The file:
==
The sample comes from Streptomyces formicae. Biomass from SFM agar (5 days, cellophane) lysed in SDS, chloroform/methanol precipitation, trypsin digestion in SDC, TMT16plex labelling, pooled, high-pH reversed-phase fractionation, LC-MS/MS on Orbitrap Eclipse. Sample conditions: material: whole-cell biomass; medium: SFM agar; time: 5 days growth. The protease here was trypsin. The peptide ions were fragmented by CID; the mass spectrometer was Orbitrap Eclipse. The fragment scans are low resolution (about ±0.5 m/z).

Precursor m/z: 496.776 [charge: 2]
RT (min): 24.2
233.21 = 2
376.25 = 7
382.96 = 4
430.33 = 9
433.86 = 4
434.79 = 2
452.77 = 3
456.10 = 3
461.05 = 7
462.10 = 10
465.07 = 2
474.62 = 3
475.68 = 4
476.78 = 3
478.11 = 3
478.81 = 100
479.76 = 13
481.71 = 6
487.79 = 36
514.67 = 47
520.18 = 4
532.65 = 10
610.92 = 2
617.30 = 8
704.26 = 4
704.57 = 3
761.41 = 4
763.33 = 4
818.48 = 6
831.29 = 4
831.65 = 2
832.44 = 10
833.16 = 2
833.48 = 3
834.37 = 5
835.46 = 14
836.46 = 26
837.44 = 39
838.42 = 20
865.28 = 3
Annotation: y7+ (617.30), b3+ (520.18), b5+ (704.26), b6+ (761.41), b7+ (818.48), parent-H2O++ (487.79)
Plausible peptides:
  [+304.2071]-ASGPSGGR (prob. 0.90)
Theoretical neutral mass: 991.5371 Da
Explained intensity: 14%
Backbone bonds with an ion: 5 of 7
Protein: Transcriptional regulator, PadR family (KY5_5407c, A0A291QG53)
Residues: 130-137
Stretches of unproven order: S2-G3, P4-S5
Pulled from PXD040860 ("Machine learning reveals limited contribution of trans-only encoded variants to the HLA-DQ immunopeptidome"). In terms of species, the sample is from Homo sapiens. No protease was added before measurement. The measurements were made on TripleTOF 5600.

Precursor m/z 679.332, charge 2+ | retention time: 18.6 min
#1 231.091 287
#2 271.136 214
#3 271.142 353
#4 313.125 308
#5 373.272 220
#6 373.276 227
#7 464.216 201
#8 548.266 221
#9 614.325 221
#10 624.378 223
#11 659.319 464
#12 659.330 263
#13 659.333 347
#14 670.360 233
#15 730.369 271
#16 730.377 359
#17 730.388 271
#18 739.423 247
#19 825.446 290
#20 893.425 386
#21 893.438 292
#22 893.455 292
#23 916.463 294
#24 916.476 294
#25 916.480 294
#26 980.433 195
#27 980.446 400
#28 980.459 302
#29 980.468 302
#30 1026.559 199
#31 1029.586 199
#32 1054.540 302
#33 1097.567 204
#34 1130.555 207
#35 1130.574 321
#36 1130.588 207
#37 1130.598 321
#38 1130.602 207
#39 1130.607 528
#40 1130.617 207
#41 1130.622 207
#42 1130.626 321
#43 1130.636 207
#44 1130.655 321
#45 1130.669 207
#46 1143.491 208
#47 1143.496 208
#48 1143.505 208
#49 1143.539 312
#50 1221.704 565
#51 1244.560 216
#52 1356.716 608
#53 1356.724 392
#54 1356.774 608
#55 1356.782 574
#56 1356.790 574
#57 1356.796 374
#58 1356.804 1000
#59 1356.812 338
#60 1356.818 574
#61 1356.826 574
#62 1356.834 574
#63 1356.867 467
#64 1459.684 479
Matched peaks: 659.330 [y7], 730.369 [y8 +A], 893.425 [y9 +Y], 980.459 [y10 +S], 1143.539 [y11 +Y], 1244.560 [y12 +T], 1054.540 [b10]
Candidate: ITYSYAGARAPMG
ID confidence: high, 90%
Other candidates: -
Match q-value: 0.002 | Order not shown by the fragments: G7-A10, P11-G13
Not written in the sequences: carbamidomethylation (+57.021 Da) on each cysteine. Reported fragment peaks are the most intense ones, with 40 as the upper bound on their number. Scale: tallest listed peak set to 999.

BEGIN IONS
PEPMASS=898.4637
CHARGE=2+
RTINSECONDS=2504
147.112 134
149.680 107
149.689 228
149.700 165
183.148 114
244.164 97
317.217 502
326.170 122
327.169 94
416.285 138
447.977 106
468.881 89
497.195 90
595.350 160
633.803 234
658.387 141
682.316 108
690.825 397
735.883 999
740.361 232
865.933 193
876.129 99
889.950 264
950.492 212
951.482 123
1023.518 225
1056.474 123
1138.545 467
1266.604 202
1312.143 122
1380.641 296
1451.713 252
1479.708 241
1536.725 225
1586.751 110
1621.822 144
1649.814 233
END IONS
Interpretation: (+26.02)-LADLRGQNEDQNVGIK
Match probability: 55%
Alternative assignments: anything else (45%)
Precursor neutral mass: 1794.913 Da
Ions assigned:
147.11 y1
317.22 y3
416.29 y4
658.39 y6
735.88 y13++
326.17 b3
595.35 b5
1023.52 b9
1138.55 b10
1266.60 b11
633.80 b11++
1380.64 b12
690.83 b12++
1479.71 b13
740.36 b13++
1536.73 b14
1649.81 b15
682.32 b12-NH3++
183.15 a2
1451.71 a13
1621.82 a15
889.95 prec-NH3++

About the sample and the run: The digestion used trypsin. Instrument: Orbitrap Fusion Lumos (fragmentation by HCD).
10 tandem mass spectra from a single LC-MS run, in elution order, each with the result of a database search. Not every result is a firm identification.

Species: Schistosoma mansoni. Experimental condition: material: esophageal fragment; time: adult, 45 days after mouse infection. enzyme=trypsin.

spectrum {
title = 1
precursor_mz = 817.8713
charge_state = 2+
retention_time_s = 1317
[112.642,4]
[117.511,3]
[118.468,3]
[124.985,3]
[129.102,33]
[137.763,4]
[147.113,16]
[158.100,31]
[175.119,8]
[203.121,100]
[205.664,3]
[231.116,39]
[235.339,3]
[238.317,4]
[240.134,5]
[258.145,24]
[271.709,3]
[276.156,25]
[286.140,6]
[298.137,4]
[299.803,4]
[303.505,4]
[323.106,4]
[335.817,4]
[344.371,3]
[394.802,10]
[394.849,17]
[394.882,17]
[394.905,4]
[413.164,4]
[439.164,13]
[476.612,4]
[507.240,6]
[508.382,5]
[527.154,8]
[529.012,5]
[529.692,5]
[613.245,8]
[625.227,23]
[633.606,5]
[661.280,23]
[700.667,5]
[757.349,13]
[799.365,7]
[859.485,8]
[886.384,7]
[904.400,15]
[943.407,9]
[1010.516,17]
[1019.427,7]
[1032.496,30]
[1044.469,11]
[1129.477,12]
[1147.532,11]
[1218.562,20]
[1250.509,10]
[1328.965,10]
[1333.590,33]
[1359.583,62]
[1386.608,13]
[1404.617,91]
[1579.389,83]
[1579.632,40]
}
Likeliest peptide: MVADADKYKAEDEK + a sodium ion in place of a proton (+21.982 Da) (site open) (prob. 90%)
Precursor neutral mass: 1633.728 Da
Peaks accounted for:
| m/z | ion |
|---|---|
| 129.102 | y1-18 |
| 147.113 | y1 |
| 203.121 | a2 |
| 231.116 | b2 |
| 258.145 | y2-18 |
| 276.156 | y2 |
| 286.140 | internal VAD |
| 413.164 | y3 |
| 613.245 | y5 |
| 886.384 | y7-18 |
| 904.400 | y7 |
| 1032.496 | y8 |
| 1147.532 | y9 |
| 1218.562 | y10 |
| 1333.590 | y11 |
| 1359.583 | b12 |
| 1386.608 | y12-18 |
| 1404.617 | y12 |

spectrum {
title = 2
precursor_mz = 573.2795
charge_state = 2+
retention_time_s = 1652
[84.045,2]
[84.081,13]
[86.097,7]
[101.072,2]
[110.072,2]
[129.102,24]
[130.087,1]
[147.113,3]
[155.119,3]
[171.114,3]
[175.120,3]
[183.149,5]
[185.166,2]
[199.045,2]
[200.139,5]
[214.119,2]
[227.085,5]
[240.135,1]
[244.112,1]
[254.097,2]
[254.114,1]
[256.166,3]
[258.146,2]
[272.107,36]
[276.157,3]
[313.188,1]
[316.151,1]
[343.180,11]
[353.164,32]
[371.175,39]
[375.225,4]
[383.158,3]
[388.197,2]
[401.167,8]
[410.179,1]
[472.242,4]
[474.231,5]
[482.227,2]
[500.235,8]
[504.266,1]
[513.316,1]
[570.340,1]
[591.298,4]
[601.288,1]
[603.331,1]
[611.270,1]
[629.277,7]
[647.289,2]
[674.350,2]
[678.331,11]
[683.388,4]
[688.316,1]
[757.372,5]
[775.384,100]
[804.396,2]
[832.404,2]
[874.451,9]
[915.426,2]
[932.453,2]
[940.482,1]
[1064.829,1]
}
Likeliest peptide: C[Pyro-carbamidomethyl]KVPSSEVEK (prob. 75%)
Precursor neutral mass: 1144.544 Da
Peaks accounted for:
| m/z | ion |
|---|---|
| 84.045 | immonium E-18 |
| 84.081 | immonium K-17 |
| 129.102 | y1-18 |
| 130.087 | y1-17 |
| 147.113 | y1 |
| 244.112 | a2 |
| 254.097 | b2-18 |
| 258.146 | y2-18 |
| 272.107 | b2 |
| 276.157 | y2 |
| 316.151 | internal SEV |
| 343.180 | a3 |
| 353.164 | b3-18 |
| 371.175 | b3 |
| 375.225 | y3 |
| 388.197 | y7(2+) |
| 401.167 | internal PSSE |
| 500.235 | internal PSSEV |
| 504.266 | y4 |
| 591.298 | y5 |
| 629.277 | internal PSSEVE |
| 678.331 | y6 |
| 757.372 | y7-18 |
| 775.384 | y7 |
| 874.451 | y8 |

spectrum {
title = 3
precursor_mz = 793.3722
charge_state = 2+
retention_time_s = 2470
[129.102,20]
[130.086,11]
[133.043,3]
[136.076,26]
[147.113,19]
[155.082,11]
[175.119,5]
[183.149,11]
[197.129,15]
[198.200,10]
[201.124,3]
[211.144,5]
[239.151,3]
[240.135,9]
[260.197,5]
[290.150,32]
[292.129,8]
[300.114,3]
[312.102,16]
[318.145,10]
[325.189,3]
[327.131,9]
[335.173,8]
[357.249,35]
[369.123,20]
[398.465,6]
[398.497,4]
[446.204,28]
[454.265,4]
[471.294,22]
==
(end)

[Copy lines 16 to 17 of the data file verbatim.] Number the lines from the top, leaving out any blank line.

475.68 = 4
476.78 = 3